Nowadays, in tougher working environments, you no longer want to make concessions in terms of mobility. With a device such as the Samsung Galaxy XCover 5, that is not necessary either, is the promise from Samsung. We figured it out.
Samsung has had ruggedized devices in its portfolio for years. For example, the Korean company released so-called ‘Active’ variants of its Galaxy S models between 2013 and 2017 (from the Galaxy S4 to the Galaxy S8). The company stopped there quite abruptly, only to produce the Galaxy XCover Pro a few years later. Although it is not based on a model of the Galaxy S line, with a suggested retail price of around £329 at the launch last year, it certainly cannot be called cheap.
The XCover Pro can be seen as the ‘high-end’ choice for those looking for a ruggedized Samsung phone. This puts them in the same segment as the higher-scaled models from Cat, for example. Above that are of course devices such as the Zebra EC50/EC55, which have a clearly different and more specialized target group.
However, a suggested retail price of around £329 per XCover Pro is still quite high for many companies. That is why Samsung also has the Galaxy XCover line. The fourth generation (Galaxy XCover 4) came out over four years ago. The Galaxy XCover 4s was followed a few years ago, followed this year by the Galaxy XCover 5.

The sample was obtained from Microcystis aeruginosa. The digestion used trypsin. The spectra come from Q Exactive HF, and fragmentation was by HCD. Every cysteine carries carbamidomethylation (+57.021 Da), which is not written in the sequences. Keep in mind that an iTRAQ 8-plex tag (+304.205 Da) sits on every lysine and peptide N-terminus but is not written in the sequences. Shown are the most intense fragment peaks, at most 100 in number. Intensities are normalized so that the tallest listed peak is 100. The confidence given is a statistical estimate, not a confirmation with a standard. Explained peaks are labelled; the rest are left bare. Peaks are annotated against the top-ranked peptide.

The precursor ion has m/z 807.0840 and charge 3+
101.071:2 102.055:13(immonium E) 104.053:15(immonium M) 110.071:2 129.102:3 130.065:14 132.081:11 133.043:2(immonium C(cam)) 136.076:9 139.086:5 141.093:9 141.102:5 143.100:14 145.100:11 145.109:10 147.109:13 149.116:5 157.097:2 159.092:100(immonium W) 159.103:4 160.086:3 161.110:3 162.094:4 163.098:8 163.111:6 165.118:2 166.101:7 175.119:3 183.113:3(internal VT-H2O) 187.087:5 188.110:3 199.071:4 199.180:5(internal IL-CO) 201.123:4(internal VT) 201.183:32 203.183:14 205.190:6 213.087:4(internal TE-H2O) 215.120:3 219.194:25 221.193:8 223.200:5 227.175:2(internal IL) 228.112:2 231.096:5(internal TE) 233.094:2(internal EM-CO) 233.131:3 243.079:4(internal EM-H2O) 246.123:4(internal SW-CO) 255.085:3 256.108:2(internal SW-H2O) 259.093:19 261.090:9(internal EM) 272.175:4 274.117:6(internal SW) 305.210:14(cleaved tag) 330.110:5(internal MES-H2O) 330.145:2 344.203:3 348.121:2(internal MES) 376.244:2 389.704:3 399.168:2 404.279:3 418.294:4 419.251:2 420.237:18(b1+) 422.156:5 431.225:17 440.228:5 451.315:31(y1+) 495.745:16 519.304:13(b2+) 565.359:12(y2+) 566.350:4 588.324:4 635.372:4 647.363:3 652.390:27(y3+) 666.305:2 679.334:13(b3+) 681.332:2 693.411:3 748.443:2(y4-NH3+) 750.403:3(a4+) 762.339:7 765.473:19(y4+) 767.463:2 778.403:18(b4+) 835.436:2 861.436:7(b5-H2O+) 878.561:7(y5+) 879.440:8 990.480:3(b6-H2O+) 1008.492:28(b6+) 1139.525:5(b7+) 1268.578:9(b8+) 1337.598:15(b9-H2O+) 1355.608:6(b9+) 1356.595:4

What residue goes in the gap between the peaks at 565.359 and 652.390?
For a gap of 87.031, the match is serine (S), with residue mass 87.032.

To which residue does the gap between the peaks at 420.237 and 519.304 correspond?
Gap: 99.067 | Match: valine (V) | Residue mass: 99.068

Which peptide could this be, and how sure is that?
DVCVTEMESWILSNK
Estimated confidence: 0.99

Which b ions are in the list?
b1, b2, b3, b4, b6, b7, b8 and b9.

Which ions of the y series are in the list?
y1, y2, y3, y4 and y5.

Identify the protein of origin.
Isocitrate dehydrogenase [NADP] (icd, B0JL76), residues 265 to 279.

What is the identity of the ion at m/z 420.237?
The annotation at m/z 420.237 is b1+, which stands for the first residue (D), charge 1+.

Very handy and modest
If you are looking for an advanced device with the latest gadgets and best performance, the Samsung Galaxy XCover 5 is not the place to be. If you want that, then you do not belong to the target group of this device. This is a modest device in all respects. For example, we see an LCD with a diagonal of 5.3 inches and a resolution of 1480 × 720 pixels. Such a small diagonal means that this device is very handy. It also weighs only about 170 grams. That makes this a very pleasant device to hold and operate. Important when you consider that it is a ‘tool’ with which you must work.